By Glynn Young
Editing has been much on mind lately, and I’m learning that editing requires more of my time and focus than drafting the original manuscript.
I’m working on the fifth, and final, novel in a five-book series. This one has taken more time to write; I’m aiming for something more ambitious than its four predecessors. I’ve been through the complete draft five separate times and worked on partial segments countless other times. I know I have at least two more complete editing reviews before I turn it over to the official editor and publisher.
Editing is meticulous, time-consuming work. Writing the first draft can be exhausting and certainly more exhilarating, but editing is often where the real work starts – and seems to never end. It’s not perfectionism. Instead, editing is a complete mental, emotional, and spiritual engagement with the text you’ve created.
As I’ve worked through this manuscript, I realized I’m editing for six reasons.
The first reason is obvious. I edit for accuracy, to correct misspelled words, grammar mistakes, and punctuation errors. I’m amazed at how I can find an obviously misspelled word in the fifth editing round – one missed by both me and automatic spelling checker the previous four times (five, counting the initial draft).
Second, I edit to shorten. Not unlike most authors, I tend to overwrite the first draft. I put too much in, scenes and sometimes even characters that don’t really add to the story. I also write more words than a thought, statement, dialogue, or scene actually needs. This is what might be called ruthless editing, when you take your writing knife and slash.
I edit to clarify. What read well and made perfect sense in the drafting and first editing phases suddenly doesn’t read well at all. I assume the reader must know what I’m thinking, when I haven’t really explained it at all. Each sentence and each paragraph have to be examined closely, and often over several readings.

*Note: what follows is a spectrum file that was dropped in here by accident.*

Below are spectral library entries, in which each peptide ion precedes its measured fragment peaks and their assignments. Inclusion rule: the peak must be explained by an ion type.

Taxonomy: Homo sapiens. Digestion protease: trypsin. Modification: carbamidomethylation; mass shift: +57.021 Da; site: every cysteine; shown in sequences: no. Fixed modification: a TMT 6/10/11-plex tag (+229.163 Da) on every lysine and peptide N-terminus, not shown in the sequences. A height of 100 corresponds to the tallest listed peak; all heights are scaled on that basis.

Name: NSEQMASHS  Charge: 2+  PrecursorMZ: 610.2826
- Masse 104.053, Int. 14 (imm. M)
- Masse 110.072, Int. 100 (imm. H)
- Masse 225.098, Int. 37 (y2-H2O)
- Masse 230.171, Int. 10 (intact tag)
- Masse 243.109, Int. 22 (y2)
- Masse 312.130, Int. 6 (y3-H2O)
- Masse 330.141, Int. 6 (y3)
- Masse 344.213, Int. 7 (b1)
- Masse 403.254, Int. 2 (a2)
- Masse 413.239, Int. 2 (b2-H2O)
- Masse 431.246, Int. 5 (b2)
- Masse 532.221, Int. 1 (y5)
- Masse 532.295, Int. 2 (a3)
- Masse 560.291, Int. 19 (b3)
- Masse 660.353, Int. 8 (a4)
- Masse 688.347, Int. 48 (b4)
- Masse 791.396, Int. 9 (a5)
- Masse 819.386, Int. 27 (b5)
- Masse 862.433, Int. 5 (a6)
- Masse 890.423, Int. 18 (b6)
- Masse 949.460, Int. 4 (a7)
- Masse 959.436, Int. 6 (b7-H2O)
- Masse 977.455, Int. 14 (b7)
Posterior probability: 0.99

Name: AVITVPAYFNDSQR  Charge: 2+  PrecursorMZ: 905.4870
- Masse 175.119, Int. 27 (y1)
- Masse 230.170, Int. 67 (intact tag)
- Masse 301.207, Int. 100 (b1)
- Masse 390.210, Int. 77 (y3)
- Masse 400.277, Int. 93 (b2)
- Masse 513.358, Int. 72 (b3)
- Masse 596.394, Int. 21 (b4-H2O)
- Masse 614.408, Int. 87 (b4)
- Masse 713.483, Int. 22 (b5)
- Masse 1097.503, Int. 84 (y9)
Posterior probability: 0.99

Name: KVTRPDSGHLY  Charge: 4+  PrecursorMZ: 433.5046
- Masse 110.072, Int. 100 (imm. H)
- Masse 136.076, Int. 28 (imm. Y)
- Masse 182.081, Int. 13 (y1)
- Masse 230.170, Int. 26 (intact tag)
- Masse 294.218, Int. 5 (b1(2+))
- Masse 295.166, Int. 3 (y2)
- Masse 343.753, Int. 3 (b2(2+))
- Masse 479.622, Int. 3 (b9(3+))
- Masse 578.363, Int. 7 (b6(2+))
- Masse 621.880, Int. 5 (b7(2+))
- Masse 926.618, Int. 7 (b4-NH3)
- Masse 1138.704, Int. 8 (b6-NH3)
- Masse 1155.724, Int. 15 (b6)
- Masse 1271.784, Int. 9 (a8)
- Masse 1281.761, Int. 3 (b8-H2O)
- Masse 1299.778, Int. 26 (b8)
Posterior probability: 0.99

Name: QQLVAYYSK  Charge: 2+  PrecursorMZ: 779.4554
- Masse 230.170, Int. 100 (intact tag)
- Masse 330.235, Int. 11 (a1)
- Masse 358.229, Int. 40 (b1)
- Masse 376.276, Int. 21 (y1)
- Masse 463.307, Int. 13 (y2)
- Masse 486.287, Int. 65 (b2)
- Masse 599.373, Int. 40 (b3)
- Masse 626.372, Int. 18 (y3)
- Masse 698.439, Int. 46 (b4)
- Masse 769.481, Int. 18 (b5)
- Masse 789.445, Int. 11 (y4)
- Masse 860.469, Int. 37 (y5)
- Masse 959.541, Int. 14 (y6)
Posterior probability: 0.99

Fourth, I edit to deepen the story. This is often a battle with editing to shorten. Many times while I’m reading I’ll realize that a scene needs something more, a character needs more depth, or a conflict needs more context. Sometimes I’ll catch something that’s sitting there, waiting to be fully exposed and developed (like a major character in my work-in-progress).
I edit to polish the words and the overall story. I smooth out the rough places. I substitute words and phrases. I simplify complex sentences. Occasionally I remove an entire scene because, even though I like it, it adds nothing to the story. For this fifth manuscript, I deleted four thousand words of a developing relationship because it was a side story immaterial to the main story line.
And sixth, I edit to get the story right. Does it flow from beginning to end? Do all the characters carry the weight they’re supposed to? Is the story credible, and does it sound reasonable and right? Does the conflict carry through to the end, and is it resolved in a way that fits the entire story? I might call this the “macro edit,” and it’s often the most difficult and time-consuming.
I’ve set the manuscript aside for the past three weeks, to give myself a physical break but also to let the draft rest and my mind think through where it all now stands. I don’t know if an author ever thinks of a manuscript as finished, but this one is close.
And now it’s time to get back at it.
Glynn Young is a national award-winning speechwriter, communications practitioner, and novelist. He’s the author of four published novels, Dancing Priest, A Light Shining, Dancing King, and Dancing Prophet; and the non-fiction book Poetry at Work. Visit Glynn at Facebook, Twitter, LinkedIn, Pinterest, his blog, the Dancing Priest book page, and his business web site.